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Saturday, April 26, 2008 

Commerce dressed up as rebellion.

The Grauniad says in a leader praising Rock Against Racism:
It is difficult now to remember just how powerful and acceptable racism was in 70s Britain, when the National Front was a threatening presence and Margaret Thatcher could come to power complaining about the country being "swamped" by immigrants.

Yep, things
really have changed.

Far more interesting is just how timid the majority of new bands are on the issues which once did fire such passions back in the 70s. Partly this is because of the corporate monopoly which the music industry has become, with just four major companies now controlling the vast majority of record labels. This allows for some intransigence on the level of Green Day writing such vapid but mainstream protest as American Idiot, but certainly not on the level that it once might have been. It's a sign of just how comfortable and conservative most have become when the biggest social protesters are such rich cretins as Bob Geldof and Bono, urging everyone other than themselves to dip into their pockets,
while in the latter's case they avoid paying tax and sue someone to retrieve a pay of trousers.

You could also point towards how "indie rock" especially has become the middle classes' opiate of choice, about as challenging as Soma itself. When the NME last year launched its Love Music Hate Racism campaign with a free CD, about the only people who contributed towards it who might have actually encountered racism were the execrable Lethal Bizzle, Roll Deep, MIA, and Bloc Party's Kele Okereke and Matt Tong, the rest of the line up made up of the working class but abysmal Enemy, with the rest being British "indie's" current wave of middle class mediocrity. The opposing view is that the Clash, one of the bands that were instrumental in the setting up of Rock Against Racism and in the fight against the NF etc in the 70s, were also all middle class kids, unlike the working class but manufactured Sex Pistols.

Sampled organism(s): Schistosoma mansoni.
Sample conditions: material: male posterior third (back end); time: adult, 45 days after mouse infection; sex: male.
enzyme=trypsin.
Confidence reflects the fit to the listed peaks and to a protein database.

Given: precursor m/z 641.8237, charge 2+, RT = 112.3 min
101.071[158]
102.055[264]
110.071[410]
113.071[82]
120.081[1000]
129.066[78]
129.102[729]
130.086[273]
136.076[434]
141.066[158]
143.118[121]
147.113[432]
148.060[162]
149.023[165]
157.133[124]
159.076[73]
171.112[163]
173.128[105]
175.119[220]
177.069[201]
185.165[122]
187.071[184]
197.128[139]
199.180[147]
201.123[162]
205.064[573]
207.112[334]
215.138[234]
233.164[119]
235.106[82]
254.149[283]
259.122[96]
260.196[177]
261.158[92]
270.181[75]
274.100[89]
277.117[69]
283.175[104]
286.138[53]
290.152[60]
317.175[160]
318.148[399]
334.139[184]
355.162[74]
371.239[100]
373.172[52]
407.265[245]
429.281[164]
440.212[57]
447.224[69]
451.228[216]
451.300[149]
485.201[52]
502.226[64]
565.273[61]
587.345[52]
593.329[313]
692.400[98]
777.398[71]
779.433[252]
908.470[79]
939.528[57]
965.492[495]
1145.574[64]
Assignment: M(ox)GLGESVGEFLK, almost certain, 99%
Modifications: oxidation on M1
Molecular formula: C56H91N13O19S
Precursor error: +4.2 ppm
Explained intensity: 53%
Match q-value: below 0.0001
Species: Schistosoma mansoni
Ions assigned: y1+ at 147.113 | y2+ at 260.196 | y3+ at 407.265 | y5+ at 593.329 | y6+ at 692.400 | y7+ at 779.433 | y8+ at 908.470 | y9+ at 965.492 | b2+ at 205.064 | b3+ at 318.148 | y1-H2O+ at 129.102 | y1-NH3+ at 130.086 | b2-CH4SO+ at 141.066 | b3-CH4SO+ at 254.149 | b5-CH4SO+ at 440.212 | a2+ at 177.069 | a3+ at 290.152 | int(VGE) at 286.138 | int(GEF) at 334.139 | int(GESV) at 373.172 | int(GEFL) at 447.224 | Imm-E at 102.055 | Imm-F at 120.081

Perhaps the real reason though is that the bands themselves are actually just reflecting their own peer groups - those who might buy a "Make Poverty History" wristband, in the most overrated, pointless and hopeless corporate campaign ever, and who care vaguely about climate change, hence the ludicrous Live Earth concerts of last year, epitomised by Joss Stone who told the audience to change their light bulb to a low energy one and to plant a tree and that everything would then be fine - but who are actually the most apathetic and apolitical generation that we've known. Bloc Party's Uniform sums it up, as perhaps Nirvana's Smells Like Teen Spirit previously did a decade before:

There was a sense of disappointment as we left the mall
All the young people looked the same
Wearing their masks of cool and disinterest
Commerce dressed up as rebellion

The crowds will turn out tomorrow at Victoria Park, they'll be some tedious old-hat sloganising, riffs will be played, those so inclined will spend the night in beds other than their own, and just as before, nothing whatsoever will change.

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Lol, bloody hell you got out of the wrong side of the bed today didn't you?

I try my best :)

Yeah, it's all changed since the glory days of the Clash and, er, Sham 69. See, these new groups, they're not concerned with what there is to be learned. They've got Burton suits! Huh! You think it's funny, turning rebellion into money?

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